The wave of protests − angry protests to say the least − sparked by an anti-Islamic video in a large part of the Muslim world is as worrying as it is excessive. It reveals the extent to which religious issues continue to spark impassioned controversy and gut reaction, reminding us − if there were any need − of the holy and excruciatingly sensitive nature of religion. If we look closely at the nature of the reactions that have been rocking the Arab and Muslim world in September, it becomes clear that radical and conservative roots continue to have a strong grip and that the reek of Islamism appears to be predominating over the sentiment of tolerance and of religious coexistence in those countries. The most worrying thing is to see doggedly anti-Western demonstrations taking place in those very countries that have paid such a high price to shake off the shackles of dictatorship, of oppression and of political and ideological unanimity. Whether it be in Libya, in Tunisia, in Egypt or in Yemen – or even in Syria, which is in the grip of a devastating war – the religious radicals have been hollering their indignation out loud, but they have also been displaying their penchant for violence.
And that is not all. Through their exhibitions of muscle-flexing, they also appear to be bent on demonstrating the clout that they wield in their societies; in fact, they are practically setting themselves up in the place of the official religious institutions in order to emit a verdict on a most delicate issue. In lashing out against Western countries’ symbols as they have done, certain Muslims have openly displayed their vulnerability and their inability to accept anyone or anything that is different from them. If psychiatrists or other sociologists were to analyze the deeper significance behind their excessive reactions (to put it mildly), they would probably discover signs of malaise, of intellectual immaturity and of a mistaken interpretation of religion.
Not that these protests are unprecedented, but now they spark concern and raise questions regarding the future of the Arab and Muslim world in the new context of social change and political transitions. That is undoubtedly why these protests are a source of greater concern than has been customary hitherto: Did the women of Tunisia back the Jasmine Revolution only to watch their exemplary freedom be hijacked in the name of religion? More broadly, there are fears that recent events reflect the reversible nature of some of more positive changes of 2011. In particular, the diffusion of a YouTube video has been sufficient to exacerbate confessional tension among Muslims and Christians in Egypt (in part because its author is a Copt). In fact, that tension resurfaced virtually the day after the revolution that was spawned and took shape in Tahrir Square. In this light, the virulence of the September demonstrations may be self-defeating and damage the image of Muslims across the world. Would it not have been more effective for those Muslims who feel offended by the film to state their case by parading outside US embassies in as peaceful a manner as possible? Is it not time for them to embrace such notions as freedom of worship and freedom of expression in their daily lives, on condition of course that societies both in the East and in the West prove capable of appreciating the proper measure of those values?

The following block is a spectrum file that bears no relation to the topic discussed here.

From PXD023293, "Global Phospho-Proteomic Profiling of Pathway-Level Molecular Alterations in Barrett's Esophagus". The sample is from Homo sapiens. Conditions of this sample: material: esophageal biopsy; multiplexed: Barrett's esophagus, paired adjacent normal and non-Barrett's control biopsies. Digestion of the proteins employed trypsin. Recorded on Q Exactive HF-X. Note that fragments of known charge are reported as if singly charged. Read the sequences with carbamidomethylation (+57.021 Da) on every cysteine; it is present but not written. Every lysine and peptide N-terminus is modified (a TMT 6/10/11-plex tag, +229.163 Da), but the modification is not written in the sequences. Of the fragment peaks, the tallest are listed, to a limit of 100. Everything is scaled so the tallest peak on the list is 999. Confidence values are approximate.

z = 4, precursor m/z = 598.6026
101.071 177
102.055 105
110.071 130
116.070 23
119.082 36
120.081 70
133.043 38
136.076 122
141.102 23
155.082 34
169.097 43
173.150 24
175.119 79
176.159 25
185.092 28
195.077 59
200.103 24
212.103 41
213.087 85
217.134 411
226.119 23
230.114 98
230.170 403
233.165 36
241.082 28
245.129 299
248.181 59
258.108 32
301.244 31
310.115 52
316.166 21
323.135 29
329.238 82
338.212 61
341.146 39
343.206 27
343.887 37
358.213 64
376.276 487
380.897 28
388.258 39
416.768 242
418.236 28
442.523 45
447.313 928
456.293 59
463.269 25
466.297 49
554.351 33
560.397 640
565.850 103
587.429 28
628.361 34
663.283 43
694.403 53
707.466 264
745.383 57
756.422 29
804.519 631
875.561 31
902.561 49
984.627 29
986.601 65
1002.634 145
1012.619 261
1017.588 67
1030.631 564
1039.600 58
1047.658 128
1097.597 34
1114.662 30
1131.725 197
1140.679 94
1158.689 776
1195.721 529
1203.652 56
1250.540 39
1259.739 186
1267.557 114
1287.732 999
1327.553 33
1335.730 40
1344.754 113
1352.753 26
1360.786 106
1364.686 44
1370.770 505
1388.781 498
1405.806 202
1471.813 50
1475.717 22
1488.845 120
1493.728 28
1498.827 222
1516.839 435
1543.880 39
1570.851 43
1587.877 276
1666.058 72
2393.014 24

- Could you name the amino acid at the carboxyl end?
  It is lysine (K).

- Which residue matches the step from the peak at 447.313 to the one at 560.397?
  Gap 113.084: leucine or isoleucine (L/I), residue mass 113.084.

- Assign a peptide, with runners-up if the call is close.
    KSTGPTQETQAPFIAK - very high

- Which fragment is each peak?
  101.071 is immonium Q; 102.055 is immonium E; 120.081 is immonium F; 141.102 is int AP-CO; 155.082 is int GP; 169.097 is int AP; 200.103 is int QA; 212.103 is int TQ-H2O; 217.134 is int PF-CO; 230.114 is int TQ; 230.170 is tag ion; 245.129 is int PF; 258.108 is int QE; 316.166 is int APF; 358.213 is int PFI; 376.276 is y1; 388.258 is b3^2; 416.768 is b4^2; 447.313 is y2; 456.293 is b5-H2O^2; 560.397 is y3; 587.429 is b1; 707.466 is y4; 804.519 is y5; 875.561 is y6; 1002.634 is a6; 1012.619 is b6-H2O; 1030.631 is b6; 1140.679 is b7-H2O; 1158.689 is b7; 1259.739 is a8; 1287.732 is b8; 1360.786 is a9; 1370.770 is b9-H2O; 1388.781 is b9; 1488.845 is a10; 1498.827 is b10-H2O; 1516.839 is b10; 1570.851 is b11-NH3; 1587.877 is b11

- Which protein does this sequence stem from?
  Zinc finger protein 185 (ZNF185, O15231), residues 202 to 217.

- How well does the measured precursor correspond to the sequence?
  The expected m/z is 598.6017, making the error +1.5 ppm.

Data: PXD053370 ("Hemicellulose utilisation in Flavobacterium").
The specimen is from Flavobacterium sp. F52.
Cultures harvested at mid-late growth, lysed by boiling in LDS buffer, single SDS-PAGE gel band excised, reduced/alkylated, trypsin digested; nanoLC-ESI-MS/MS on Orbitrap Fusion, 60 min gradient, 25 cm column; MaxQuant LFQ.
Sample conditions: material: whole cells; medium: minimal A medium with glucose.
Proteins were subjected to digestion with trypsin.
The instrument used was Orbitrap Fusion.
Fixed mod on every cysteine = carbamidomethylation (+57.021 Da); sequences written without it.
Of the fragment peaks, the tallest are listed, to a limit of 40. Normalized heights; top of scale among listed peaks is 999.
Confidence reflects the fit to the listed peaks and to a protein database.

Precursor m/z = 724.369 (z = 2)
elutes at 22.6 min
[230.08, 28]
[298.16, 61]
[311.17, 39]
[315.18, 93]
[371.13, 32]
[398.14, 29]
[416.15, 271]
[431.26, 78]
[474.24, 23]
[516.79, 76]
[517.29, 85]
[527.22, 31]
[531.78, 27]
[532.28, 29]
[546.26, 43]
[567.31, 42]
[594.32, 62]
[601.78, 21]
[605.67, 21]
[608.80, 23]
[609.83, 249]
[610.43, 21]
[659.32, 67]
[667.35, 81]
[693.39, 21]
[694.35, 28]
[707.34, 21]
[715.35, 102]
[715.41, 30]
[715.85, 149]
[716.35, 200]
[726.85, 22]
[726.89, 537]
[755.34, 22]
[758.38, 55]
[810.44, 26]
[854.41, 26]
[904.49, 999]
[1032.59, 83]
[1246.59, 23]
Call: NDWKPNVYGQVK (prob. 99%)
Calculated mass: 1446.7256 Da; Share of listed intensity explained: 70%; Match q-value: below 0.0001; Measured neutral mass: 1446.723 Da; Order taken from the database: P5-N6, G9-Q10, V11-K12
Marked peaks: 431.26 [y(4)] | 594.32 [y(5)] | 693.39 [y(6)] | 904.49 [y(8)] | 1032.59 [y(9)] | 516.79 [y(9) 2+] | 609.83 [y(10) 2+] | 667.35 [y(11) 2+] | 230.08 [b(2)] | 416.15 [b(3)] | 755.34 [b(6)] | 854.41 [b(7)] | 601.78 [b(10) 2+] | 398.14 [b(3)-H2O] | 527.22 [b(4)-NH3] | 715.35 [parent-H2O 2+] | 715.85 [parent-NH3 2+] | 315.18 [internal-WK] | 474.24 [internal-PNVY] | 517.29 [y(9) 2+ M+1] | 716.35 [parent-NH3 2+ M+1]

Questions about the nature of the recent street protests also go beyond the Arab region: Are the people of Mali, who are not directly concerned by the Arab Spring (yet who have still suffered from its fallout), happy to stand by with their arms folded, powerless to intervene, as their country is broken up in the name of the shari’a?
We have to admit that the anti-Islamic film may indeed appear to some people as a provocation, but in this case it would probably be more judicious for such people to respond, for example, by producing a high-quality film portraying the Prophet in his genuine greatness – in the tradition of the hitherto unparalleled movie masterpiece “Errisala” directed by the late Mustapha al Aqad. “The best way to answer fools is by keeping silent,” the old saying goes. Well, the best response to provocation probably is to apply reason and intelligence to the specific issue under discussion, while avoiding any simplistic manipulation. After all, if the movie was intended as a provocation, too many people seem to have fallen into its trap.
It is without a doubt time for Muslims to dwell at greater length on essential issues and to avoid getting bogged down with the futile and the ancillary, especially since the real challenges that they are facing are immediate and material but also carry long term consequences for the future identity of their societies.